Skype releases free group calling, check out the full article at ...
What is the videoconferencing etiquette when joining the group?

The course was supposed to start at 7pm and it would be live. Of course, it started at 7:15pm because the instructors thought they had better wait for some eventual “tardy” student (honestly I wasn’t expecting you could manage to be late for a video class – Pollyanna me – one of the students joined the group 1 hour later – no excuses given).

What I thought weird was that only the 3 instructors kept their video and mikes on, all of us were supposed to keep our videos and mikes off due to the instability of the Microsoft Teams software, so they said.

We were 24 people in total.

Now my best part – the 3-hour session with no participation just listening to the instructors alternating on the podcasting industry features and trends – and they were fast and furious in their presentations – with me typing some comments or questions in an attempt to keep focused – but it was exhausting. Endless! After 2 hours they proposed a 5 minute break.

Their biggest mistake was to treat their online session as if it were face to face.

Those 3 hours were gruesome – and I decided that the course, due to its format and time (I’m not a night owl, most definitely) was not for me – and I dropped off – fortunately I’ll be reimbursed 50% of what I had paid.

Can you imagine what it is like to be a public school teacher with 30 or 40 students who should “allegedly” be connecting for their lessons?

Without any training and/or resources?

The chaos in education – brought upon us not exclusively by the pandemic – but made even more desperate in Brazil will bear fruit many years in the future of a whole generation.

Challenging times we’re living in.

Cheers,

Mo

RACISM* IN THE ELT INDUSTRY

You don’t need to be a genius to know that prejudice exists everywhere you find people gathered together.

The English Language Teaching industry wouldn’t be different. After all, it’s made up of people from all nations and races.

Do teachers (not necessarily language teachers) suffer from prejudice and racism?

Yes, since forever… You don’t need to go far -just watch the trailer of my favorite classic film – To Sir, With Love with Sidney Poitier.

To Sir, with Love

But in this blog I’m not going to be talking about national or linguistic prejudices as in “he’s not a native speaker” or “I don’t like his accent”. The smelly goat in the room is about racism and skin color.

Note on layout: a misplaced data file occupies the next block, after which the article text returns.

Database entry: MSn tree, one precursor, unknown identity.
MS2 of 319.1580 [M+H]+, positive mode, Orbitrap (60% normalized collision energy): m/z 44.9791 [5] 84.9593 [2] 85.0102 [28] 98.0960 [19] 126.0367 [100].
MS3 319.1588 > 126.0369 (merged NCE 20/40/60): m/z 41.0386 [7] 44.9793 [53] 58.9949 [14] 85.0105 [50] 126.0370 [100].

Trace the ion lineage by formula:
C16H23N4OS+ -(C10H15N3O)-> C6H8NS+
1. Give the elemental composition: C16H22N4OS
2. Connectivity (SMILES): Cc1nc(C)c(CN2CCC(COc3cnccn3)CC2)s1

Back in the day (1990s) when I was a partner in a language school in São Paulo, we hired teachers to provide private business lessons at different multinational companies – one pre-requisite was “English native-like fluency” (hey, it was the roaring ’90s, don’t judge me)- no color stipulation.

We had some Brazilian, American, British, Swedish, Nigerian, South African and even a Tasmanian teacher (a loose cannon for sure – some day remind me to talk about him) – most of them were white, mostly in their 20s or early 30s, but not exclusively. I remember Charlotte, who I thought was an old lady back then(now I think she must have been probably in her 50s or early 60s).

I remember in special, Kendra, who was a great teacher, students loved her and not because or despite of the fact she was black. She was an exchange student between her US university and São Paulo University (USP). She was pursuing a degree in linguistics and she took on several classes with us.

We also had a Brit teacher – mixed race and nationality – mother Brazilian, father English – had been born in London and had decided to try his life in Brazil. He was a good teacher, can’t remember his background, but we could see he didn’t want to be a teacher for long. Either he would become a partner or he would jump off ship, which he did.

Never did a student call us saying “I don’t want teacher A, B or C because he or she is black”. NEVER. Sometimes there were misfits due to teaching approach, some of the foreign teachers, the famous backpackers, were not reliable with time and class preparation, etc.

Did our clients get surprised to see a black teacher waiting for them in the room? I’m sure some of them did. Talk about stereotypes – “my English teacher (any gender) is tall, slander, blue-eyed and has perfect teeth”.

Now I know that Brazilian black teachers are few and far between, especially in the self-employed segment. Why? Racism? Lack of economic and education opportunities? A combination of it all?

All I can say is that during my school (Uni) years one of my best friends (and classmates) was black. She had also had more exposure to English than I had at the time and her economic situation was also better than mine, a white boy. Go figure.

Yes, racism exists and we must fight it, but it shows itself quite often in subtle ways, as if hiding behind the skin tone of a person.

Skin Tone Color Palette
Skin tone palette

We must be aware and mindful of its presence and stand up against it when it rears its ugly face. Racism sucks.

Cheers,

Mo

*DISCLAIMER: all the statements here are my own and may not reflect the reality of every single living creature on the face of the earth.